Rekluse drives expansion with automatic clutch

Q1 sales rise 40 percent, and company wins national exporting award

Al Youngwerth, president of Rekluse Motor Sports, Inc., made all the right moves in 2011. Business at his Boise, Idaho-based clutch manufacturer was in dire need of an overhaul on the international side of its sales ledger.

He describes his former plight as “having the wrong distributors in the wrong countries.”

But because the export segment had become such an important revenue stream (26 percent of Rekluse’s clutches are exported), Youngwerth did more than simply drop one distributor and hope for the best with another in various locations. He hired an export manager, Alison Kelsey, who was put in charge of international distribution development.

“About a year ago, we recognized we had problems with exports, so we put a renewed focus in that area,” Youngwerth said. “It had become important enough business-wise that we decided to grow there.”

The result? A 52 percent increase in international sales in the first quarter of 2012.

“The bad news we overshot a little bit, and we just caught up [at the end of May],” Youngwerth said.

Rekluse has sold dealer direct in the U.S. since the company’s inception a decade ago. Distributors sell the product throughout other parts of the world.

“Because of product, our pricing and our cost model, we don’t have any competitors,” Youngwerth said. “There’s not this channel thing going on. With the nature of our product, there’s a lot of technical support, and we feel like it’s the best way to take care of our customers most effectively.”

Building a winner

The company has certainly done that. In fact, Rekluse was named the 2012 Small Business Administration National Exporter of the Year. Youngwerth enhanced his business first by attending a local exporting conference. That led him to sign up for an export training program administered by the Office of U.S. Commercial Service in Boise. The three-month program forced Youngwerth to devise an export plan, which eventually went head-to-head with other businesses in the program.

“It was a competition, and our plan won,” Youngwerth said. “We’ve been implementing the plan that we made for the competition and it’s been going well.”


Youngwerth later entered a statewide competition offered by the Small Business Administration. Alas, he came away a statewide winner before claiming the national crown. Kelsey and Joe DeGano, sales and marketing manager, joined Youngwerth to receive the award at an SBA Champions ceremony in Washington, D.C., this spring during National Small Business week.

It’s been quite a run for Youngwerth, who began riding off-road as an 8-year-old and opened the clutch business after a stint in the computer industry.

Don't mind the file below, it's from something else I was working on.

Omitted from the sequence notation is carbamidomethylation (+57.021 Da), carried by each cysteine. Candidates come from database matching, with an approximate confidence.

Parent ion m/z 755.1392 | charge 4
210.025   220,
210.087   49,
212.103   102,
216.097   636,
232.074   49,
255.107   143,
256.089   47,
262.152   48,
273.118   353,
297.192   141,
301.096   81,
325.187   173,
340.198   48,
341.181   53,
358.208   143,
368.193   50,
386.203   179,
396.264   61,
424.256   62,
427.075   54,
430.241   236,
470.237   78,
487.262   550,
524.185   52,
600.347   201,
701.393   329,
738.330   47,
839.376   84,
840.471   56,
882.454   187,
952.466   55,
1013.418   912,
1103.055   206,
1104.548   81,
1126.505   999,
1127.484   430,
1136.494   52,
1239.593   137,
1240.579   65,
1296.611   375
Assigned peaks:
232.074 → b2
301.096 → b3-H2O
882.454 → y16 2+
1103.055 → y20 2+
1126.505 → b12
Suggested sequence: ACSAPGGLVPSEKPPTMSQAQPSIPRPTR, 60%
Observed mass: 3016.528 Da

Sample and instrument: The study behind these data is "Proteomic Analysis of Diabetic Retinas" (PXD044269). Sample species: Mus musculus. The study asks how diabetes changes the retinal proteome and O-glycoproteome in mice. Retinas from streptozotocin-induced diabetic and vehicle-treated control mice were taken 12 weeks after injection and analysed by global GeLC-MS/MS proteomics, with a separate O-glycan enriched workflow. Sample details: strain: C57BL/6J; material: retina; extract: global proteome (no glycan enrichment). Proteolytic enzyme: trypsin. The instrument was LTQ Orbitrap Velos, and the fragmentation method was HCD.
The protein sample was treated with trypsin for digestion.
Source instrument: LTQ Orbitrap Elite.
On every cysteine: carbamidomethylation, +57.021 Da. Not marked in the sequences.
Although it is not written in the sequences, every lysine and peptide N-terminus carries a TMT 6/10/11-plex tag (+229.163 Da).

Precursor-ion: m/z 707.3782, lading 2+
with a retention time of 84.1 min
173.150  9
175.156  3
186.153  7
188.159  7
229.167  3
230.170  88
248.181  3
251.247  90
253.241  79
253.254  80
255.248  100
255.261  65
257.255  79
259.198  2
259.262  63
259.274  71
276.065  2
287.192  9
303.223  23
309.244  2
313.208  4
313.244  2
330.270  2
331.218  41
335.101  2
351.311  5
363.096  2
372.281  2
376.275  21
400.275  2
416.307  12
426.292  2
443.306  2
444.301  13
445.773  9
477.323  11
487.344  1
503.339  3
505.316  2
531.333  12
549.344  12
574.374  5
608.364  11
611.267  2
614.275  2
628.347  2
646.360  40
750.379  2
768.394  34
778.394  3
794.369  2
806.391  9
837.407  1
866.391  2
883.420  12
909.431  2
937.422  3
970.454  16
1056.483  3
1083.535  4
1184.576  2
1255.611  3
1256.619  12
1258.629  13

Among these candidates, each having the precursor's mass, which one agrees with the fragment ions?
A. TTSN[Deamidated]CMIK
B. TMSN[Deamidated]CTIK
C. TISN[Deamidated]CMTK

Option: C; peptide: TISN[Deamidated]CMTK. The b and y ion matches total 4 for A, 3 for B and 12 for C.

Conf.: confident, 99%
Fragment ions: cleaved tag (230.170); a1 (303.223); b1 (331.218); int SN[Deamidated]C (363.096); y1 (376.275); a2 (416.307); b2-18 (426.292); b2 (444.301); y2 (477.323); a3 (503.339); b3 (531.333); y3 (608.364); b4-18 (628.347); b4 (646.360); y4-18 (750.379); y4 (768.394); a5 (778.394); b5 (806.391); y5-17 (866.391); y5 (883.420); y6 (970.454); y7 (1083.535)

“Initially our market was the hardcore off-road enthusiast,” Youngwerth said. “People who like riding in extremely technical terrain. Our automatic clutch can take a 4-stroke motocross bike and turn it into an off-road weapon.”

Youngwerth noted that Rekluse introduced its automatic clutches to C-level riders, who, as the story goes, would use the clutch and work themselves up to the B level.

“Then B riders with our clutch were beating A riders, and A riders who used it were knocking on the doors of pros,” Youngwerth said.

The late Nathan Woods was among the first racers to adopt the automatic clutch technology on the WORCS circuit. The highly sought Rekluse Core Clutch with EXP Technology retails for $899.

“Then Endurocross came around and riders were looking for an advantage,” he said. “Now we have more than half of the pro Endurocross riders riding with our clutch.”

HRT Kawasaki’s Matt Lemoine is among the motocross riders who have turned to Rekluse’s fully automatic clutch.

In 2012, Rekluse entered the Supercross and Motocross circuits, testing with the HRT Racing and Munn Racing teams. Racers have been familiar with Rekluse line of manual clutches, but the automatic line raised some eyebrows.

“They could use whichever clutch they wanted, but we asked them to give the automatic clutch a try,” Youngwerth said. “Every rider and every mechanic was very skeptical and uncomfortable at first. But then Matt Lemoine posted the fastest lap time every at the test track, and that made them more comfortable. If you crash and the bike doesn’t stall, they see that as a benefit. They’re faster, more consistent and smoother, and they produce better starts and lap times. It also reduces rider fatigue and makes the ride smoother entering and exiting corners.”

Youngwerth figures that by dropping a second per lap, a rider won’t necessarily go from 20th place to the top of the pack.

“But it took a guy like Lemoine and took him from near 10th place to a lot near the top 5,” Youngwerth said.

Continued growth forced Rekluse to move into a larger facility in January, and it now has more than double the production capacity that it had a year ago.

Overall sales in the first quarter increased 40 percent over the year-ago quarter, and Rekluse has seen growth every year since 2008.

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